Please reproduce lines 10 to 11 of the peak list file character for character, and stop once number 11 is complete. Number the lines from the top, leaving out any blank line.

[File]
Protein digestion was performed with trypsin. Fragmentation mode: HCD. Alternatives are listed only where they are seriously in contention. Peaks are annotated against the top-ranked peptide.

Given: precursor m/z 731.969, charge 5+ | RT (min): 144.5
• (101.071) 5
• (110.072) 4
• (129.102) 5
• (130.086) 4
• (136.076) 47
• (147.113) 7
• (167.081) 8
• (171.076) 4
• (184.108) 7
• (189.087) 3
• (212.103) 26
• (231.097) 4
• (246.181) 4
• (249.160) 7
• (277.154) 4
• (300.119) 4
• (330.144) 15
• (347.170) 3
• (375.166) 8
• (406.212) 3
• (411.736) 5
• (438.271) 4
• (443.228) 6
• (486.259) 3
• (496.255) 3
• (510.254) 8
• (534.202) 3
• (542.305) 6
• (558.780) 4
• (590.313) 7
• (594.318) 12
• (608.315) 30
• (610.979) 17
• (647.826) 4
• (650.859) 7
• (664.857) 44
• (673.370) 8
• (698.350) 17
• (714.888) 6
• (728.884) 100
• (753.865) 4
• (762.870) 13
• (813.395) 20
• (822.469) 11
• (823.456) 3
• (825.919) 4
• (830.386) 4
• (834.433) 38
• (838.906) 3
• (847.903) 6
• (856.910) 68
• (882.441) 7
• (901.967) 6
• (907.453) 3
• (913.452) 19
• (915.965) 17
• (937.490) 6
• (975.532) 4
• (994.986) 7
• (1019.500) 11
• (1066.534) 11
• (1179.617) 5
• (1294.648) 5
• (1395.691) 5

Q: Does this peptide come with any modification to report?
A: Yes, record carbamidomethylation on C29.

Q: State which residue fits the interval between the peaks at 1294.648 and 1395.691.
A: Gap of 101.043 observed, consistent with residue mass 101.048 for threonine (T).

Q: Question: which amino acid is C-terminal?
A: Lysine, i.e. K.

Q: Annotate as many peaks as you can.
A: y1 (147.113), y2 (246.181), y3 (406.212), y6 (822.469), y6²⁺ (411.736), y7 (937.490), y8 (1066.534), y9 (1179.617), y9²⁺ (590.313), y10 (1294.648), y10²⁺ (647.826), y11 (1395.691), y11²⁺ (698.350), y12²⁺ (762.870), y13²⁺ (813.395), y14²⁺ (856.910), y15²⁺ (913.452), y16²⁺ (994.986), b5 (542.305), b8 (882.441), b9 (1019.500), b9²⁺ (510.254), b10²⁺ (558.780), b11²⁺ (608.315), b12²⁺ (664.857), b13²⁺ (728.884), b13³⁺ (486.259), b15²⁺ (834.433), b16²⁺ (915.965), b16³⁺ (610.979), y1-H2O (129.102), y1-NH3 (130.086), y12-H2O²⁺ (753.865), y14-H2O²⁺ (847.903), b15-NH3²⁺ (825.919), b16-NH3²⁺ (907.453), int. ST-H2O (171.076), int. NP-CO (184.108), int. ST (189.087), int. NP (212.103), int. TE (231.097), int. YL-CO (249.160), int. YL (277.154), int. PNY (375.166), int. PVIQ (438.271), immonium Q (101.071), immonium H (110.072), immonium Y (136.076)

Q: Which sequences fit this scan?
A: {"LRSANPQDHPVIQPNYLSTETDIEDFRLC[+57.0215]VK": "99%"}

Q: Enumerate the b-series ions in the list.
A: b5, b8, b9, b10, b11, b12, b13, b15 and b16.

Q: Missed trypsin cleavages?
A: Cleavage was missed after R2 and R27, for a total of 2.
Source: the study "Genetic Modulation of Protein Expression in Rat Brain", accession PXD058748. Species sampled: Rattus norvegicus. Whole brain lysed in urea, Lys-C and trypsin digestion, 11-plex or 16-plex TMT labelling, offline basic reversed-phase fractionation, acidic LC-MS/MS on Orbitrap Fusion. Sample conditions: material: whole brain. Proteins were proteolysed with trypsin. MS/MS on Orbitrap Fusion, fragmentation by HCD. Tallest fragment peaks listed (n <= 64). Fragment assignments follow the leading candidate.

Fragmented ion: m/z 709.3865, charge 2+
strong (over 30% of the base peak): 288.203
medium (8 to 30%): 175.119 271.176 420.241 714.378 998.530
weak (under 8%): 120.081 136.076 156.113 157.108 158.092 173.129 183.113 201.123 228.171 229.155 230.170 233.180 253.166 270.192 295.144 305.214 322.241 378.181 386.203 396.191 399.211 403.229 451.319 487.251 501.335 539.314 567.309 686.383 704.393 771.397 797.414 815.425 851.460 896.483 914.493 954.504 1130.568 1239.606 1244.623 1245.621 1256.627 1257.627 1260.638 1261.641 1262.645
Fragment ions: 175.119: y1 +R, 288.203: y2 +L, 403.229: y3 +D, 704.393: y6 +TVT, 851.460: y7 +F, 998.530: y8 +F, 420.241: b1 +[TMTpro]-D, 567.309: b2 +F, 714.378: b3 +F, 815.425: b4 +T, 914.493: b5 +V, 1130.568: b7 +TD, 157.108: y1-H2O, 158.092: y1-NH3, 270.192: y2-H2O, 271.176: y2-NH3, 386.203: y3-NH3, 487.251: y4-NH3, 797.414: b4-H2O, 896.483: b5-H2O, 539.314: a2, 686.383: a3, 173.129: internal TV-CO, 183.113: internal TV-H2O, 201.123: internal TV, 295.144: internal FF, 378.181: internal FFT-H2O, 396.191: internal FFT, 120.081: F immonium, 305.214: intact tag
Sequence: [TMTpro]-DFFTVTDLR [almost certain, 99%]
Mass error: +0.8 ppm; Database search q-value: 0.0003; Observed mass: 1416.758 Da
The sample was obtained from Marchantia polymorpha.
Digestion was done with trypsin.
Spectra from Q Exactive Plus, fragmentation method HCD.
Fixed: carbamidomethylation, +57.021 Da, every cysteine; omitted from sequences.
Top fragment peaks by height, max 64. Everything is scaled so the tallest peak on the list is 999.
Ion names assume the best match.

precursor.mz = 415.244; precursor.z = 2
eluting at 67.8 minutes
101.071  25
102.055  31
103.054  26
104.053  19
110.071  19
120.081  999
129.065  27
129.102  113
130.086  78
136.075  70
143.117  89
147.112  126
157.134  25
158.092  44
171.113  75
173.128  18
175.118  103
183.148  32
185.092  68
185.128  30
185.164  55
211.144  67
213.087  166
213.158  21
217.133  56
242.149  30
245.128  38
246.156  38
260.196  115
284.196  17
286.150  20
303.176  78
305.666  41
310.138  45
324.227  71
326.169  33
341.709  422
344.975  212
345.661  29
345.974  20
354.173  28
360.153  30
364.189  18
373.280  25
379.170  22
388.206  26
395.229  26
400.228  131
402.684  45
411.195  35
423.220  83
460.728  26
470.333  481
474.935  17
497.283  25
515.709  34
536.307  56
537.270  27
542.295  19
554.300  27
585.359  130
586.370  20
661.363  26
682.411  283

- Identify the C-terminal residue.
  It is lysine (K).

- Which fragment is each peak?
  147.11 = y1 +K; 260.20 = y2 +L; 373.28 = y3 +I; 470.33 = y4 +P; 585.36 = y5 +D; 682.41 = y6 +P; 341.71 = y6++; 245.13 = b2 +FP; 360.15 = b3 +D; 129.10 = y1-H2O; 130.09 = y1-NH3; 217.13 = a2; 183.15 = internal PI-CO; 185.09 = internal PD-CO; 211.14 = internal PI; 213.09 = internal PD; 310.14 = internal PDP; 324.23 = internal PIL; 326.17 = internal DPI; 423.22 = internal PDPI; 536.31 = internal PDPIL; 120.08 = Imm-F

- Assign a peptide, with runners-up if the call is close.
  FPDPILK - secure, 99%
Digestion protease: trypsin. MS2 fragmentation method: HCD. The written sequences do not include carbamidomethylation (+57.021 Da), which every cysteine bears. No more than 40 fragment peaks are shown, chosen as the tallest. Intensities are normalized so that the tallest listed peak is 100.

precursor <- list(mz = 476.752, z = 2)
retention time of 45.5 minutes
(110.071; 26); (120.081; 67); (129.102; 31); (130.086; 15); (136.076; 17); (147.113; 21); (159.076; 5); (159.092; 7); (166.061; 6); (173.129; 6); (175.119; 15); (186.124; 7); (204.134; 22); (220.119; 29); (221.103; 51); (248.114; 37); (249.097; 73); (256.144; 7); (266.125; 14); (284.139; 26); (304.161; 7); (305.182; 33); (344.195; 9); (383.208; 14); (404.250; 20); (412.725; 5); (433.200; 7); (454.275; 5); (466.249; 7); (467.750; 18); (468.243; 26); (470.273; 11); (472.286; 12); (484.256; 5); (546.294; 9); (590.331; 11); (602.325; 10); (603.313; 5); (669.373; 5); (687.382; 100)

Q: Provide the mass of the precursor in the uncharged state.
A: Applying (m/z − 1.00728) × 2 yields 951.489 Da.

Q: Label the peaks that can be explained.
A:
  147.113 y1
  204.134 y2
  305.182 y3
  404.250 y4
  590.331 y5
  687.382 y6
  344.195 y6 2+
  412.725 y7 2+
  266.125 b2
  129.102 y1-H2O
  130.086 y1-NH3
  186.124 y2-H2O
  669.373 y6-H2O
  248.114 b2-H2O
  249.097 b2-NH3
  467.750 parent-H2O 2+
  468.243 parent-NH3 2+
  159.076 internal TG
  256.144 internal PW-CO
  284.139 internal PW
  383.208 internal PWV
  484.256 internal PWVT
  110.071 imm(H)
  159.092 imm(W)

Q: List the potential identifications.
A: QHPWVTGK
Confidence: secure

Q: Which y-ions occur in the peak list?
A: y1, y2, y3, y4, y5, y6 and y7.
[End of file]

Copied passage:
• (171.076) 4
• (184.108) 7